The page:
Organization:
Center for Interdisciplinary Remotely-Piloted Aircraft Studies (CIRPAS)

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Publication Search Results

Now showing 1 - 10 of 29
  • Publication
    Pelican
    (2014-06-11) Center for Interdisciplinary Remotely-Piloted Aircraft Studies (CIRPAS); Center for Interdisciplinary Remotely-Piloted Aircraft Studies (CIRPAS)
    The Pelican is a highly-modified Cessna 337, O2, Skymaster originally developed by the Office of Naval Research for low-altitude, longendurance atmospheric and oceanographic sampling. Through an SBIR program between Zivko Aeronautics and GA, the air vehicle was configured to operate as a true Predator UAV surrogate for the U.S. Navy. Pelican has supported several military exercises that require a UAV capability for the troops to work with, but where a real UAV wasn't practical to operate due to FAA restrictions. With Pelican, the US Military can realistically train with capabilities very close to those of the UAV's that they will work with on the battlefield.
  • Publication
    Instrument List
    (2014-06-11) Center for Interdisciplinary Remotely-Piloted Aircraft Studies (CIRPAS); Center for Interdisciplinary Remotely-Piloted Aircraft Studies (CIRPAS)
  • Publication
    Airborne flux measurements of biogenic isoprene over California
    (2014) Misztal, P.K.; Karl, T.; Weber, R.; Jonsson, H.H.; Guenther, A.B.; Goldstein, A.H.; Center for Interdisciplinary Remotely-Piloted Aircraft Studies (CIRPAS); Meteorology
    Biogenic isoprene fluxes were measured onboard the CIRPAS Twin Otter aircraft as part of the California Airborne Biogenic volatile organic compound (BVOC) Emission Research in Natural Ecosystem Transects (CABERNET) campaign during June 2011. The airborne virtual disjunct eddy covariance (AvDEC) approach used measurements from a proton transfer reaction mass spectrometer (PTR–MS) and a wind radome probe to directly determine fluxes of isoprene over 7400 km of flight paths focusing on areas of California predicted to have the largest emissions. The fast Fourier transform (FFT) approach was used to calculate fluxes of isoprene over long transects of more than 15 km, most commonly between 50 and 150 km. The continuous wavelet transformation (CWT) approach was used over the same transects to also calculate instantaneous isoprene fluxes with localization of both frequency and time independent of non-stationarities. Fluxes were generally measured by flying consistently at 400m±50m (a.g.l.) altitude, and extrapolated to the surface according to the determined flux divergence determined in the racetrack-stacked profiles. The wavelet-derived surface fluxes of isoprene averaged to 2 km spatial resolution showed good correspondence to basal emission factor (BEF) land-cover data sets used to drive BVOC emission models. The surface flux of isoprene was close to zero over Central Valley crops and desert shrublands, but was very high (up to 15 mgm−2 h−1) above oak woodlands, with clear dependence of emissions on temperature and oak density. Isoprene concentrations of up to 8 ppb were observed at aircraft height on the hottest days and over the dominant source regions.
  • Publication
    Determination of the Transmission Efficiency of an Aircraft Aerosol Inlet
    (2005) Hegg, Dean A.; Covert, David S.; Jonsson, Haflidi; Covert, Paul A.; Center for Interdisciplinary Remotely-Piloted Aircraft Studies (CIRPAS); Naval Postgraduate School (U.S.); Meteorology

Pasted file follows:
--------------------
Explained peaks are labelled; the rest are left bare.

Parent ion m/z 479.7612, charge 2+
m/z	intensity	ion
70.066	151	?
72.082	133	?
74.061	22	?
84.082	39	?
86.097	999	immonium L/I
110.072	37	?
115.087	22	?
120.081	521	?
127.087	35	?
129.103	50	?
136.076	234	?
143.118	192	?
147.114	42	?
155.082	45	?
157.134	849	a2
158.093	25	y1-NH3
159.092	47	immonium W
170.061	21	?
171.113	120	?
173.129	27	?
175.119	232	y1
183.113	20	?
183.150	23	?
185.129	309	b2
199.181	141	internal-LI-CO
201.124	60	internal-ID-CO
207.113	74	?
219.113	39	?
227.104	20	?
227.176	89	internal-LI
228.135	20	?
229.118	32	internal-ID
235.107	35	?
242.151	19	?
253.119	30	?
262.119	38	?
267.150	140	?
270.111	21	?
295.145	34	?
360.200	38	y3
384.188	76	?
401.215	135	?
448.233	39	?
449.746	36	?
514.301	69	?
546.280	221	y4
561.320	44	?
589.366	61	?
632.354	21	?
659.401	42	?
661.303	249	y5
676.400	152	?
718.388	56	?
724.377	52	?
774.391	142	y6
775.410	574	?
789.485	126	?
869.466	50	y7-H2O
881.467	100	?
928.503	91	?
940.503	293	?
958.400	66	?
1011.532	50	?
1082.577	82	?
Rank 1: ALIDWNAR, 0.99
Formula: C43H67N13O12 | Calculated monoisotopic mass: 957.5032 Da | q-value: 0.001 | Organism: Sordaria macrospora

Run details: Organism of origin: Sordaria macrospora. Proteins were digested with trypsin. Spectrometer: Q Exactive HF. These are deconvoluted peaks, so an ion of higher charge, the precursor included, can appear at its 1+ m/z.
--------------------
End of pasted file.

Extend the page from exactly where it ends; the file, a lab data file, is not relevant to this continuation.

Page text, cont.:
Data are reported for both airborne and wind tunnel testing of the aerosol inlet on the CIRPAS Twin Otter research aircraft. Though utilizing different instrumentation and assumptions, results from the two test venues show broad agreement. The roll off in transmission efficiency of the inlet under standard flight conditions starts at ∼3.5 μm but plateaus at 5.5 μm particle diameter at a value slightly in excess of 0.6. This value persists to the upper limit of the test range at 9 μmand is likely due to the sub-isokinetic aspiration flow of the inlet.
  • Publication
    McMillan Facilities
    (2014-06-11) Center for Interdisciplinary Remotely-Piloted Aircraft Studies (CIRPAS); Center for Interdisciplinary Remotely-Piloted Aircraft Studies (CIRPAS)
    To provide CIRPAS with a base of operations for UAV flight activities for internal and customer aircraft from the military, scientific, and developmental arena. McMillan Airfield is dedicated completely to our customers and provides a base of operations void of interference from military or commercial traffic. Due to the lack of other traffic it is possible to create a flexible flight schedule that supports the Test and Evaluation community without impacting the military's Operational and Training needs.
  • Publication
    Ground Based Systems
    (2014-06-11) Center for Interdisciplinary Remotely-Piloted Aircraft Studies (CIRPAS); Center for Interdisciplinary Remotely-Piloted Aircraft Studies (CIRPAS)
    The Naval Postgraduate School and the Navy’s Center for Interdisciplinary Remotely Piloted Aircraft Studies (CIRPAS) in collaboration with ProSensing Inc. has modified an X-Band tactical radar system to add a weather observation mode. The new system was named MWR-05XP (Mobile Weather Radar, 2005 X-Band, Phased Array) and is the first mobile, electronically scanned phased array radar developed for weather sensing applications. Key system parameters of the MWR-05XP rapid scanning radar system are summarized. As part of the modification, ProSensing developed a state-of-the-art PC based weather processor (WRP), which provides radar control, data acquisition, signal processing, real-time data display. Processing algorithms provide estimates of reflectivity, average radial velocity and velocity spread for distributed targets.